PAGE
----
Blue Mesa Reservoir, Colorado. The largest reservoir in Colorado had a blue-ribbon kokanee fishery with over a million fish and an annual catch of more than 150,000. The fishery was estimated to have a value to Colorado of $8 million. Blue Mesa was also the primary source for kokanee eggs to stock 26 other reservoirs around the state. The total value of the kokanee population of Blue Mesa was thought to be around $29 million. Today, you would be hard pressed to catch a kokanee in Blue Mesa. What happened? The Colorado Department of Wildlife decided to plant lake trout in 1968. The biologists didn’t believe that lake trout would naturally reproduce in the reservoir and could provide a good trophy fishery. Be careful what you wish for.
Lake trout are prodigious predators. “DOW biologists assume many of the 8,000 or so lake trout in Blue Mesa are in the 20- to 30-inch range, and say a fish that size eats about 13 pounds of fish each year.” Biologists believe that the kokanee population is “in near complete collapse“. The annual catch rate for rainbow trout has dropped from about 70,000 to 10,000 fish. The Department has begun a program to re-balance the fishery in Blue Mesa Reservoir. From October to November, 2009 they removed 900 lake trout less than 30 inches and will plant over 3 million kokanee fry and about 120,000 10-12-inch rainbows. The project is not without controversy,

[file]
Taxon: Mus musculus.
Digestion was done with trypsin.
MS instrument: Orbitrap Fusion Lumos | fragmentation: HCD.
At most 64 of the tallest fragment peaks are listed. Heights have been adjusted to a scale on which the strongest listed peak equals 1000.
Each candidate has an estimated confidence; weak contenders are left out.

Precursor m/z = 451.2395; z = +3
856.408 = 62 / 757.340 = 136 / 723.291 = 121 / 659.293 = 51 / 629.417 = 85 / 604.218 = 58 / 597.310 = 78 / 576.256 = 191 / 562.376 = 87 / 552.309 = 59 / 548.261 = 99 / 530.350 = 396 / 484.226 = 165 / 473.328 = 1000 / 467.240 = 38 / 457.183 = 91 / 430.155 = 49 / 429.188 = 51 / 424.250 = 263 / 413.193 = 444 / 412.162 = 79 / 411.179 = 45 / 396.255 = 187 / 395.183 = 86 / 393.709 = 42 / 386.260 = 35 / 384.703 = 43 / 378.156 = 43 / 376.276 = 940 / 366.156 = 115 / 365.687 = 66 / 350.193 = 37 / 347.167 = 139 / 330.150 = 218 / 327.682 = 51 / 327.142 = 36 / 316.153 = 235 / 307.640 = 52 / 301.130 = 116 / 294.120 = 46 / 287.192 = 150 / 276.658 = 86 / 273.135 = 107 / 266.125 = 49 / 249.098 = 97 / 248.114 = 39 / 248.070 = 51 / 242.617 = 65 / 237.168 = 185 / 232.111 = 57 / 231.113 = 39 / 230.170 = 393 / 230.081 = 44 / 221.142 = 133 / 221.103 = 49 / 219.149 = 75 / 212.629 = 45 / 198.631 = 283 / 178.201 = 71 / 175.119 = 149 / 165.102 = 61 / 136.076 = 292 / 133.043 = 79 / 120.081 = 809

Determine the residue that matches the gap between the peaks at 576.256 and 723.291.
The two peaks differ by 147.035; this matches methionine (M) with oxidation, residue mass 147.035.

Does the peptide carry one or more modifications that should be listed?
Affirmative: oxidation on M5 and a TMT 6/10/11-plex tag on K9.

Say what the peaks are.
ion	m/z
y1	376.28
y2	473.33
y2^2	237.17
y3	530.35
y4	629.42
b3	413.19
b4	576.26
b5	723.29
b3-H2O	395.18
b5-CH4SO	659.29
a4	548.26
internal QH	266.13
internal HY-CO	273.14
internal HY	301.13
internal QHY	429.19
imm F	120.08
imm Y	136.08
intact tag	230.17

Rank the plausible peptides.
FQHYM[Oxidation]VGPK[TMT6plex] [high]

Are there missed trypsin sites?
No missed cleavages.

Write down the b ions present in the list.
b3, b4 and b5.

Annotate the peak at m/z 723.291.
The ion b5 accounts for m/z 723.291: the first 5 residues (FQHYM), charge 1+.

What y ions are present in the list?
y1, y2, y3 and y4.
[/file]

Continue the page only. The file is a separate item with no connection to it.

Killing lake trout is extremely unpopular among lake trout fans, who in comments sent to the division, accuse the DOW of “ignoring” and “showing no respect” for lake trout, particularly trophy-sized lakers.
However, creel surveys from the DOW indicate most anglers at Blue Mesa prefer to catch kokanee salmon and rainbow trout.
Compared to Flathead Lake, Blue Mesa is a puny project. Blue Mesa has a surface area of 9,000 acres, Flathead Lake has a surface area of more than 120,000 acres. There are less than 10,000 lake trout in Blue Mesa and the estimated population of catchable lake trout in Flathead Lake is more than 400,000. The problem is both lakes is the same. Without a concerted effort on the part of fishery managers, lake trout will eat themselves out of house and home. As the population begins to approach carrying capacity, food disappears, fish become smaller, thinner and begin to mature and spawn later. In both cases, popular recreational fisheries have been lost due to the insatiable appetite of lake trout. In Flathead Lake, we are in danger of loosing native fish populations that have called the drainage home since the last ice age.
Flathead Lake is not alone in facing the lake trout dilemma. This is a problem across the western states. It is a predicament of our own creation and it is a problem that we can and must address. No one expects to eradicate lake trout in either Blue Mesa or Flathead Lake. They are here to stay, but we can and must suppress the overgrown population for the good of the lake trout themselves and most importantly, so we do not forever loose native bull trout and cutthroat trout populations.